Tag Archives: Toyota

Toyota Motorsport split with Hispania

HRT have lost another technical partnership

HRT have lost another technical partnership

Toyota Motorsport, who have, for this year, been offering technical support to the struggling Hispania team, have today said that they will cease operations with the team. Toyota claim that this contract cancellation is because of a lack of “contractual payment obligations”.

HRT have already split up with another technical partnership, the last one was with Dallara, their chassis provider, back in May. However, this time it is more serious, as Toyota have been supplying the team with a wind tunnel, driving simulator, and an engineering services supplier. Without this, the team is in much worse state for the 2011 season.

Toyota’s statement reads as follows:

 Toyota Motorsport GmbH (TMG) confirms that all cooperation 
with Hispania Racing F1 Team (HRT) has been terminated and 
will not resume.

TMG retains all intellectual property rights to its current 
F1 car and is completely free to pursue other projects and 
support new customers for its high-performance engineering 
services.

TMG regrets that HRT has not met its contractual payment 
obligations and will pursue all available options to reach
a satisfactory conclusion to this matter.

If you ask me, the HRT team are becoming more and more of a joke. Their “technical facilities” don’t exist any more, they have been strangled with a lack of investment from their owner, and are simply miles off the pace compared to their rivals. Some have compared the team to Minardi, but I remember people actually liking Minardi.

A complete takeover is needed of the team before it embarresses Formula 1 even more.

Toyota not intending return to “elitist” F1

The former boss of Toyota’s F1 programme, Tadashi Yamashina, has said that the Japanese company is not intending a return to Formula 1, as the sport is too distant from ordinary drivers.

Talking to Automotive News, Yamashina said that regardless of the global financial troubles that speeded up Toyota’s departure, the team would have pulled out soon anyway:

"It might not have been so abrupt, but it would have happened.

President [Akio] Toyoda’s stance on motorsports is geared more 
toward the customer. There is a big gap between Formula One and 
Toyota’s actual car users."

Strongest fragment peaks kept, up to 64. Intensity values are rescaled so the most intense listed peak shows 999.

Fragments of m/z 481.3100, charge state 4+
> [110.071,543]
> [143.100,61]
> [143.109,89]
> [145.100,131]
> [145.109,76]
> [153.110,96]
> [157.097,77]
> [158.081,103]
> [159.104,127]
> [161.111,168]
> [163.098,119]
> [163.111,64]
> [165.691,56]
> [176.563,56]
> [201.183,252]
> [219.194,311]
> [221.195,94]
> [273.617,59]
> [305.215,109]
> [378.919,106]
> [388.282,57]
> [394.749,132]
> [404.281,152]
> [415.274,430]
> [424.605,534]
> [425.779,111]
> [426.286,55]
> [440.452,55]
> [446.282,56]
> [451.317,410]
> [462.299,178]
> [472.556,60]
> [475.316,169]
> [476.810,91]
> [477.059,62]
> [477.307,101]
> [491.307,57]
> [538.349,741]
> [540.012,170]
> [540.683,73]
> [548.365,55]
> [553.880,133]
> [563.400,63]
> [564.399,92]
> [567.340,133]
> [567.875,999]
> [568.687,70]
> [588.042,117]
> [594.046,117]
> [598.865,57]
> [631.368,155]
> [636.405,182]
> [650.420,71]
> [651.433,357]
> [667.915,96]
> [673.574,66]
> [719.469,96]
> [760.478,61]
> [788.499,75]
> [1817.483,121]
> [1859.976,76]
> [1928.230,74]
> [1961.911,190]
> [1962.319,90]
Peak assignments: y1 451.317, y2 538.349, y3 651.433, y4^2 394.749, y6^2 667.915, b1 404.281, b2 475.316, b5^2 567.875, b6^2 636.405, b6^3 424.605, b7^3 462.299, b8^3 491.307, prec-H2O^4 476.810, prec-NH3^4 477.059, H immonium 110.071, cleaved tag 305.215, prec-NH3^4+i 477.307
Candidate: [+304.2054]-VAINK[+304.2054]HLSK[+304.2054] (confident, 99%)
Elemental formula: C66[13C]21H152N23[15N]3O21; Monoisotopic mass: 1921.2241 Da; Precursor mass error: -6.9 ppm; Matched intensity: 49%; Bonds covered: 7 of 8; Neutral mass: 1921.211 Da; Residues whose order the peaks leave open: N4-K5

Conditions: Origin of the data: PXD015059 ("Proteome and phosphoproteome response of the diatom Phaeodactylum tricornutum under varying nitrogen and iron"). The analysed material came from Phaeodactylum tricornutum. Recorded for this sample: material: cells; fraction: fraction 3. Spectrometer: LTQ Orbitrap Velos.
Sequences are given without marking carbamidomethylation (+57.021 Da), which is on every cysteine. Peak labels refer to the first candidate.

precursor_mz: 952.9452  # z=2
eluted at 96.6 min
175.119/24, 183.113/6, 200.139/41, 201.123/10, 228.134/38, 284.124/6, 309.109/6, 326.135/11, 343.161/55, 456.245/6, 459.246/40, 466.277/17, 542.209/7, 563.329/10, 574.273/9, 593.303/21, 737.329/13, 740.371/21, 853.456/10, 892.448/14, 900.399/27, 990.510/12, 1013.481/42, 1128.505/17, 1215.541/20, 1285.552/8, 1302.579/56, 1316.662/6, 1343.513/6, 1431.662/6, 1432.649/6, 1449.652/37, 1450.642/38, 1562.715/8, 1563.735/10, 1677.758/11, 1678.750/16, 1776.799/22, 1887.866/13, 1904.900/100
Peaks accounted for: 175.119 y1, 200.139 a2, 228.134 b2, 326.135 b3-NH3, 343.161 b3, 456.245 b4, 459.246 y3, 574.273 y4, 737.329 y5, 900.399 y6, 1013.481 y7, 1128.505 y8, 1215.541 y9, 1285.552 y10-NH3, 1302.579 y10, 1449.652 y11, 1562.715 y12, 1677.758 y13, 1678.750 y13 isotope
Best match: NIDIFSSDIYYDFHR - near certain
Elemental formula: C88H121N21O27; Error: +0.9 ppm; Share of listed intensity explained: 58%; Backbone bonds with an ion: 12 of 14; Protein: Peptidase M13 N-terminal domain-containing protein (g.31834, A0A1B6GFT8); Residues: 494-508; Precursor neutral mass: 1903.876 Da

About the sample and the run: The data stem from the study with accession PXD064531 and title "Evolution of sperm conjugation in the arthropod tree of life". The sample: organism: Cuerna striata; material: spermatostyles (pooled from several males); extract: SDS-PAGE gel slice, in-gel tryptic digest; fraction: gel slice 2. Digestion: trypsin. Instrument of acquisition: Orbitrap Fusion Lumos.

Also, he claimed that the gap is too large betwee the average fan and the sport:

"Average fans have no hope of strolling the paddock at a Formula 
1 race.

For the fortunate few who can afford to do that, it's fine. I think 
the best kind of races are those in which people can get in close 
to the race."

What he says is true. Formula 1 isn’t linked enough with the fan, and neither is it geared towards average road users. But it isn’t supposed to be. Formula 1 is the pinnacle of motorsport, and should have the best drivers, the fastest cars, and the best teams. Toyota competed here from 2002 to 2009, spending hundreds of millions, and never won a single race. If you can’t win after spending more than all of the small teams combined, you have only yourself to blame.

Toyota is still competing in NASCAR, a sport which is excellent when it comes to linking the fans with the race. Spectators can walk right up to the teams’ areas, even in the pit lane I’m told. While Formula 1 is nothing like that, this isn’t a worthwhile excuse to stay out of F1.

Stefan GP ends Toyota partnership

Stefan GP has now ended their technical partnership with Toyota

Stefan GP has now ended their technical partnership with Toyota

Stefan GP have announced today that they have ended their technical partnership with Toyota. The Serbian team, led by Zoran Stefanovich, had bought Toyota gearboxes, chassis and engines in expectation of getting a grid slot this year. However, since their application was rejected by the FIA, there will be no need for this partnership this year.

Stefanovich said:

"For 2010, it's not feasible to do it anymore. We are very grateful to Toyota, which is a great company and doing a 
great job in what they are doing. They are now organising things differently - they are now more profit-centered in 
TMG in Cologne.
We are looking for a solution which is feasible for us all the time. At the moment there is no opportunity to 
organise anything. We're basically looking to see which direction we will go in the very near future."

After this, he stated that another partnership with the Cologne squad was possible if the team were looking into applying for the 2011 F1 championship. At the moment, the FIA are open to submissions for the 13th grid place, and the reserve team. It is currently unclear if Stefan GP are going to apply for this position.

Hopefully they will, having come so close this year. To get hold of a reliable supply of vital car parts like they did is a great way of starting up an F1 team, and hopefully they can do the same next year. If they don’t, then they’re just giving up to a governing body which seriously mishandled what should have been a welcome sight, seeing many new teams in F1.

Stefan GP fires up car for first time

Zoran Stefanovich with Mike Coughlan

Zoran Stefanovich with Mike Coughlan

The Stefan GP team, who have yet to be placed on the entry list for this year’s world championship, have fired up their SF01 car for the first time.